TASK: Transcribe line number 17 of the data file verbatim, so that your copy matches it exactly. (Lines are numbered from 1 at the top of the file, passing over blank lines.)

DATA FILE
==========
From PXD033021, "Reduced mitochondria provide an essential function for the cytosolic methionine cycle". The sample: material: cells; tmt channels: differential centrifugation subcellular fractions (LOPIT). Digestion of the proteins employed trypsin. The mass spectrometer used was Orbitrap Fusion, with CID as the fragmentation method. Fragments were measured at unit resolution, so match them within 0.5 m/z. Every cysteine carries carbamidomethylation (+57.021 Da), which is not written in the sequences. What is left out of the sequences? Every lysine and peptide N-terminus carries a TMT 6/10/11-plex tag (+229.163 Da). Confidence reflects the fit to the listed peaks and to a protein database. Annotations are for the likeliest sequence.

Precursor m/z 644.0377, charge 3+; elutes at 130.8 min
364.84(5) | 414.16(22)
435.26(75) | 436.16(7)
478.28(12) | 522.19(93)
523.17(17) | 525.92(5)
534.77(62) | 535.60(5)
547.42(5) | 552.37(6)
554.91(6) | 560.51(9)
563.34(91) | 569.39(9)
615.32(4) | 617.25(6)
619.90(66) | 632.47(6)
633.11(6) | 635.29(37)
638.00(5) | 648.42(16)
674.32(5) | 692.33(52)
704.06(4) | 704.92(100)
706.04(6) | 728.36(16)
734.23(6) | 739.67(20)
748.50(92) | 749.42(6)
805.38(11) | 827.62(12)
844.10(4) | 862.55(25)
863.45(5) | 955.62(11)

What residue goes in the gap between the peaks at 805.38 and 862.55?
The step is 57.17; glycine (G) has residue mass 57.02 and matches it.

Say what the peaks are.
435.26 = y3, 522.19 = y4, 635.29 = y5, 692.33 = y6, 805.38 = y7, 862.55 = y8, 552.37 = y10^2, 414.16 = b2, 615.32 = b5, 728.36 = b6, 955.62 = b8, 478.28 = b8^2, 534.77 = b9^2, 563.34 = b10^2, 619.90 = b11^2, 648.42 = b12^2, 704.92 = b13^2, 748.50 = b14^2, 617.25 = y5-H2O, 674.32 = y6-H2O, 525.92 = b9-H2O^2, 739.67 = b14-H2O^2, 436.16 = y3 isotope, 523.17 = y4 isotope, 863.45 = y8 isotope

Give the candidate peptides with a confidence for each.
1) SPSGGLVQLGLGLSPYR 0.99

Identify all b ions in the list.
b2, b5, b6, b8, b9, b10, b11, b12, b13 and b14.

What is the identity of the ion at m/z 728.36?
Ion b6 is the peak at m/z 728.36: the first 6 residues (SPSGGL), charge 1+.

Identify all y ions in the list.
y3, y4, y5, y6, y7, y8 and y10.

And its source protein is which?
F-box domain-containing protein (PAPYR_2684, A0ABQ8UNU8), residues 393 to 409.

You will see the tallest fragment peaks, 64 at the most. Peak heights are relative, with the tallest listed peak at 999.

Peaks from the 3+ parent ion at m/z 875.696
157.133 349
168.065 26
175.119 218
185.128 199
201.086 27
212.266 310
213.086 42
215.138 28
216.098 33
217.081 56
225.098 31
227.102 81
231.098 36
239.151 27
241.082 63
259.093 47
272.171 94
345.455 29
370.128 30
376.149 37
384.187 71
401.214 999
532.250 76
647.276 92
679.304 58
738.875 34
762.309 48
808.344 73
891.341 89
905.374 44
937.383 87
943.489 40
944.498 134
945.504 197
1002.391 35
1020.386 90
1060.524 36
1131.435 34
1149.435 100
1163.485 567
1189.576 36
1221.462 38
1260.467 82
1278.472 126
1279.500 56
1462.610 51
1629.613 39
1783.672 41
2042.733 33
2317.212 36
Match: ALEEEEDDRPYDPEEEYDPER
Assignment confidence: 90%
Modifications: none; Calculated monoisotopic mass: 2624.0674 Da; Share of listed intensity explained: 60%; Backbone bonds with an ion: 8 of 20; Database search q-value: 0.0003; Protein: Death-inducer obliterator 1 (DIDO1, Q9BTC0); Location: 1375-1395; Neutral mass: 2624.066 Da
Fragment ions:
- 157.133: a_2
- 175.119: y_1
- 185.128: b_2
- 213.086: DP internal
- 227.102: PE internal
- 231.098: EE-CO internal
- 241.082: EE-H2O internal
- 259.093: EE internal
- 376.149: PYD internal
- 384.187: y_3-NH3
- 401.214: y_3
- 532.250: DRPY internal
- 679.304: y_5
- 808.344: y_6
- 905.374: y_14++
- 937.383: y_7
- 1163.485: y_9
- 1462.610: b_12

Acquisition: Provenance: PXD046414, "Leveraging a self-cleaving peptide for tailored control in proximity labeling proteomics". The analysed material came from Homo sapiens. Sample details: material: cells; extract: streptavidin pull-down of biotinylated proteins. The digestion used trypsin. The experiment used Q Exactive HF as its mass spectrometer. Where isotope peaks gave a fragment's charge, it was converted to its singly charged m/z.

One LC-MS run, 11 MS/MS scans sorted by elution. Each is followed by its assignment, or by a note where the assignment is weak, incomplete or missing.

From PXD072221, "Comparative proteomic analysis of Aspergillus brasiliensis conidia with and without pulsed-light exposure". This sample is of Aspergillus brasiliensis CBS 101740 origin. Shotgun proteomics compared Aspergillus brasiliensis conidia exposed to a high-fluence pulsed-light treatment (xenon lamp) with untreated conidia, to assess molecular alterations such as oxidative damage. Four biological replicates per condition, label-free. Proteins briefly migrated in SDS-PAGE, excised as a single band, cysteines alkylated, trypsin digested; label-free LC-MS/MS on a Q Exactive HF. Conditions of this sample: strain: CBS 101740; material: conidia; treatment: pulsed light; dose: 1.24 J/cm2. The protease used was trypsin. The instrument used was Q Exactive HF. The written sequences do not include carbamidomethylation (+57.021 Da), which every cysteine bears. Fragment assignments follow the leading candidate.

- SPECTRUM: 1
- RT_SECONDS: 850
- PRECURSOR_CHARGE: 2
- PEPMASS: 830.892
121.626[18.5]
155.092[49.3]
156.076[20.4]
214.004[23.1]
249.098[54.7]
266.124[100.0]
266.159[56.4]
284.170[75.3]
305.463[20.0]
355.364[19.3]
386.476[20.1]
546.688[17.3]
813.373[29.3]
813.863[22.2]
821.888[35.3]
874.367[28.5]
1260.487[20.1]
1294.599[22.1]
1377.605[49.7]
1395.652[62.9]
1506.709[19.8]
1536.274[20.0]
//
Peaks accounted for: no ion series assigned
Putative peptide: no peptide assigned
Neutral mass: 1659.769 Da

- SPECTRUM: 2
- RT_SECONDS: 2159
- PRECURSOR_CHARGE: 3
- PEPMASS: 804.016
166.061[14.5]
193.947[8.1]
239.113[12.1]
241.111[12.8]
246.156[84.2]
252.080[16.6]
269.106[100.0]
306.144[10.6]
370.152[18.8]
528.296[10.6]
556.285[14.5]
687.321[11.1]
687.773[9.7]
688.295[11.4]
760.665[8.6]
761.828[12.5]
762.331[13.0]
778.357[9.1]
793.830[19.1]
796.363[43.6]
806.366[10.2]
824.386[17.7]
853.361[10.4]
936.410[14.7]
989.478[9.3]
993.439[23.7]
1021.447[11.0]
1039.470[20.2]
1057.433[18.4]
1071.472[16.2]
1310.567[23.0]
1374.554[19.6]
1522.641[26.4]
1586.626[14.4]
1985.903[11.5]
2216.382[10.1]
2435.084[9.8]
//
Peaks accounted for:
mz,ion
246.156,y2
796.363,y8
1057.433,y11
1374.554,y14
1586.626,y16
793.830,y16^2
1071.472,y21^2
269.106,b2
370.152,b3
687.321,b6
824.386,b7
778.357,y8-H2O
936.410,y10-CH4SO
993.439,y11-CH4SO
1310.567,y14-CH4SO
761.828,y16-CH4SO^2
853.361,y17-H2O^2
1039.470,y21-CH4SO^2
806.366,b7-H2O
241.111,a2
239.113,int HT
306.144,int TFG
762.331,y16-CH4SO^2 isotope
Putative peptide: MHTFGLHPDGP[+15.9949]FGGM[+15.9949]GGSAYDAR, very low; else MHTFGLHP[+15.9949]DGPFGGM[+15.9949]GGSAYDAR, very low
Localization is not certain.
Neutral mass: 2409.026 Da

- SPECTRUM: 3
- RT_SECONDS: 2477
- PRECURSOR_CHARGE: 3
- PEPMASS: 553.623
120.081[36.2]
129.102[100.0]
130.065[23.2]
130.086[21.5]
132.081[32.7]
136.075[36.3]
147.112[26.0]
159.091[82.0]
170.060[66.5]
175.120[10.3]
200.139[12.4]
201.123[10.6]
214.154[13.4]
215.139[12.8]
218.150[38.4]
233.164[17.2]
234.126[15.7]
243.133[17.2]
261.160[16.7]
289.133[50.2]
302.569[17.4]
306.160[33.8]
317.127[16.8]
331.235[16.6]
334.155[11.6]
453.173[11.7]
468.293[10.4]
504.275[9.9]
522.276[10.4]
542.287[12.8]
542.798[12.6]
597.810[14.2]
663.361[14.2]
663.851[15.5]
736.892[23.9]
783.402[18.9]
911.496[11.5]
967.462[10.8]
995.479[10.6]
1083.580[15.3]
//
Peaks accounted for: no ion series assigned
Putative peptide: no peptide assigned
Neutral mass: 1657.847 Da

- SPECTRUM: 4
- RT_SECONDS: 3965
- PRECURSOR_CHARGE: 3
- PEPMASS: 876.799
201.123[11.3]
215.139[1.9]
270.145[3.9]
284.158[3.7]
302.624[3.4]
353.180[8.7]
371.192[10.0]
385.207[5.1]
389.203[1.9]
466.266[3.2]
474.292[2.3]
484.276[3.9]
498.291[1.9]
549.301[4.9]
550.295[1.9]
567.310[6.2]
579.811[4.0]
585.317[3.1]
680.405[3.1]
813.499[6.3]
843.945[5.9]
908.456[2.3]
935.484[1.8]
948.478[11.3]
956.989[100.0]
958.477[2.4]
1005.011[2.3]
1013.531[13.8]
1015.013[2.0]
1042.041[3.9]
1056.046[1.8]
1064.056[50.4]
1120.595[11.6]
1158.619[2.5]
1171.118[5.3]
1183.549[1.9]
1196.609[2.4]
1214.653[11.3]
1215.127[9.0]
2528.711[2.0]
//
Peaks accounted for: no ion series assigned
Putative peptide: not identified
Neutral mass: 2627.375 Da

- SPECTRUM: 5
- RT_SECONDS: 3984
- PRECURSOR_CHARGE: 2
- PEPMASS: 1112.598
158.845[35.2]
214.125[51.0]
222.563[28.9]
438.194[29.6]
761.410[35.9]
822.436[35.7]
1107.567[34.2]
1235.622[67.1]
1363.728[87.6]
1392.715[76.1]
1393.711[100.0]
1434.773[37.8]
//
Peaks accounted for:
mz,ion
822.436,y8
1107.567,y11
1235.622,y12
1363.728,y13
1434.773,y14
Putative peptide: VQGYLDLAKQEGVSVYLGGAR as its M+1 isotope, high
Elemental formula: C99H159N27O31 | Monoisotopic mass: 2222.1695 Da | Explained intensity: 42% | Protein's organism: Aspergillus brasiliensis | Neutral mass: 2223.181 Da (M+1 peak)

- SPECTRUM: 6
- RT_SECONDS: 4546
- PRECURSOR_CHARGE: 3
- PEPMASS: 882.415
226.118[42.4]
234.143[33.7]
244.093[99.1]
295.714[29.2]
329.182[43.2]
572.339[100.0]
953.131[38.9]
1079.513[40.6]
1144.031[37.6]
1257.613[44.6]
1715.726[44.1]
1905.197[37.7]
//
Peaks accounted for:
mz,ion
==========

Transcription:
706.04(6) | 728.36(16)